The 147th: Catching up with SD National Guard in Kuwait

Active Duty - 10/29/2009

By Jim Kent

Members of the South Dakota National Guard's 1st Battalion, 147th Field Artillery and 147th Forward Support Company have been in Kuwait for 4 months of their year-long deployment to the Middle East. We coninue our series on how that deployment is impacting one South Dakota military family - at home and overseas.

One sound you're not likely to hear on any South Dakota highway is that of a camel. But that's just what Chief Warrant Officer Brett Anderson heard - and saw - as he made his way around Kuwait his first day there.

"You know, the funniest thing is that,. you know, that first day you're exposed, obviously, to the heat for one thing....but to the culture," says Anderson. "You know, we're taking the bus ride...the vehicle ride back from the weapons ranges And the buses stop. And it's hot, you know. We're not acclimatized yet. We're a little miserable. And we look out the windows and we're stopped because, uh, they're herding camels across the road between the buses. So you get to see a lot of wildlife on day one, which is great, but...I'd rather have been in the air-conditioning."

Air-conditioning, indeed. And just how hot is it in Kuwait?

"I think about a hundred-and-twenty was the worst we got," Anderson recalls. "And what's amazing is...uh...the humidity. You know, the location that I'm at is a lot closer to the Persian Gulf than a lot of other locations are. And we do experience some significant humidity. And, you know, it's know, I grew up in South Dakota, so we're not exposed to it that much. But, you know, my Mom lives in Georgia, so I've been around some humidity. And it's probably the worst humidity I've seen or felt. You could see it in the was dripping off the roof."

Absolutely miserable, says Anderson.. In fact, as he stepped off the plane his first day, that heat and humidity - literally - took his breath away. But it's been a few months, so Anderson and his fellow Guard members are getting acclimated - even to the point of taking part in a 10-mile run on top of their daily physical workouts. As for his duties, the Chief Warrant Officer says they're varied.

"Here in Camp Patriot, there's a lot of soldiers and sailors and Marines...uh, Coast Guard personnel that....that work or train and come through here for various reasons," Anderson explains. "And...uh, the mission I've been tasked with is to make sure that as far as, logistics go...that those, uh, service....members have all the supplies they need. If they need containers, if they have to do...oh, any kind of purchasing of supplies for their specific areas of the camp...that kind of stuff funnels through us."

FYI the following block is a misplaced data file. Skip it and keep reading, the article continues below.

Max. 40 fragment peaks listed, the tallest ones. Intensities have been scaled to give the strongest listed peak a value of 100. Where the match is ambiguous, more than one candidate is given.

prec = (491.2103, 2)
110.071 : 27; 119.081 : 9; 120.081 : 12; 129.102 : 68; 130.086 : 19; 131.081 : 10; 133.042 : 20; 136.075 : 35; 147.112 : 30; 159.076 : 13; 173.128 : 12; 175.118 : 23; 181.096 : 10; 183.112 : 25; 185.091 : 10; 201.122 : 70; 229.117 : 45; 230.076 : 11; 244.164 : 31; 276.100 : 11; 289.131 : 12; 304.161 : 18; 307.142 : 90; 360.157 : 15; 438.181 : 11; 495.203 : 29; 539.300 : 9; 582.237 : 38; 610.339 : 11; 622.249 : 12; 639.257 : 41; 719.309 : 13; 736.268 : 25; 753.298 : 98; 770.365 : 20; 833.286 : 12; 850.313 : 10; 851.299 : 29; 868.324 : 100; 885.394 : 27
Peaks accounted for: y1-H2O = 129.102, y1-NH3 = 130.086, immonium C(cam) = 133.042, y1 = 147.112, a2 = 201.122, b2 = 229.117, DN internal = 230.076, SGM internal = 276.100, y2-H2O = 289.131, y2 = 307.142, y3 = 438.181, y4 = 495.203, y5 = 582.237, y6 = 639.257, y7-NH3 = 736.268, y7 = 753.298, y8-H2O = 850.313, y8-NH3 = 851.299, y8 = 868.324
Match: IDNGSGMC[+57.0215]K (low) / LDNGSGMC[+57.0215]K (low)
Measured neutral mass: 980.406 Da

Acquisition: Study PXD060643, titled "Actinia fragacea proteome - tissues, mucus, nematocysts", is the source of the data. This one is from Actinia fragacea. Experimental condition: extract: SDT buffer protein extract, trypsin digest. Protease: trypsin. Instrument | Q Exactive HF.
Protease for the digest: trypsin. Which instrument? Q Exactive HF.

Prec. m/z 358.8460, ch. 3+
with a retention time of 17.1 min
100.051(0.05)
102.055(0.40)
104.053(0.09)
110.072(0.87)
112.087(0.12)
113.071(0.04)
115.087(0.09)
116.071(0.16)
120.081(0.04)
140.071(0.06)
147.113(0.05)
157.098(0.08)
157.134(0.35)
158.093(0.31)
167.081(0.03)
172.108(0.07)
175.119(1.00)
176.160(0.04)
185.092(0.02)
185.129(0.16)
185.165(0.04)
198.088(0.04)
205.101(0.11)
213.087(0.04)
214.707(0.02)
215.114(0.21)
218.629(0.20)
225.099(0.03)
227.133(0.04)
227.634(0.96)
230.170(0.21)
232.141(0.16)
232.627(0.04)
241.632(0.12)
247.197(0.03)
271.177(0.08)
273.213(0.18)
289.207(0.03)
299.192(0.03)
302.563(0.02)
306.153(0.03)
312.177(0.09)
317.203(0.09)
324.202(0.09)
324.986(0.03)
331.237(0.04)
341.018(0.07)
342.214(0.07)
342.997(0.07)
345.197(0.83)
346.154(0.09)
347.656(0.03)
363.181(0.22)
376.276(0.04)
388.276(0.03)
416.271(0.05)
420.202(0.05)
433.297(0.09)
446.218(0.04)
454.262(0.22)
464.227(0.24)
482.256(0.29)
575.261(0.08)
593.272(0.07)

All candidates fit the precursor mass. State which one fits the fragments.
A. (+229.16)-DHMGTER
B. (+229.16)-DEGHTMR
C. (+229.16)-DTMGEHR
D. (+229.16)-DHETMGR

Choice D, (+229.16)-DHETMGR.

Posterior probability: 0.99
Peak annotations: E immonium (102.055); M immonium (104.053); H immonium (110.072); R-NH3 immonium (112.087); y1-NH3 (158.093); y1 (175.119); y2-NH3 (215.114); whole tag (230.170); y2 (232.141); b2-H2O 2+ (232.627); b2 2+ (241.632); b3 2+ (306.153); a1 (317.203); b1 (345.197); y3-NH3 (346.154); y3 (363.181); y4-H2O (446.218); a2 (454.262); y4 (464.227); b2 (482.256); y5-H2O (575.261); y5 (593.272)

Anderson says many of the military personnel who come to him for assistance are only at Camp Patriot temporarily, en route to another location. Anderson adds that he's not privy to the bigger picture of their destinations. His sole mission is to care for their needs. As for work, Anderson and his unit are up at 5 and put in long days before their duties are done. But even reduced free time can lead to emotional distractions involving home and family.

"Yeah, tryna' make use of that time in the evening is critical," explains Anderson. "I've managed to stay extremely busy with, uh, you know, college courses in the evening. However, those just ended. And I've got about 2 weeks before my next course starts. And I have found, uh, yeah, you've gotta' keep your mind occupied, can't stare at the walls. You have to be engaged. You have to get out and do things on the camp."

Those things include a flag football tournament, lots of 5K runs - in the cooler morning hours, shooting pool, playing ping pong and a selection of video games - which Anderson says he leaves to the "younger crowd". There are also regular Bible study groups. The primary goal of those in the upper echelons at Camp Patriot, Anderson notes, is to keep personnel occupied.

"You know, 'cause...obviously...that increases morale," says Anderson. "You just don't need a bunch of people sitting around, thinking about...not being home. So, you've gotta' keep everybody busy."

As for staying in touch with his own home, Anderson and his wife communicate by e-mail or phone several times each week. They take care of any business issues first before moving on to personal matters. Speaking from his heart, Anderson notes that as much as he's been successful in keeping himself busy, there are still difficult moments.

"You're done for the go back to the room and you crawl into the bed and it's like...'Jeez, you know...this little bed,' Anderson explains. "Everything's relative. And I try to remind myself of that. I think I have it bad, and I've gotta remind myself that there's, uh, soldiers and sailors and service members in Afghanistan who have it worse than I do. Or in Iraq that have it worse than I do."

Looking toward the upcoming holiday season, Anderson says his unit will put up a Christmas tree, eat a turkey dinner, sing songs and try to have the best Christmas they can. And when the new year comes, they'll be well on the downward slide to making their way home to East River and West.

Tomorrow we'll talk to Brett Anderson's wife, Michele, about life on the home front.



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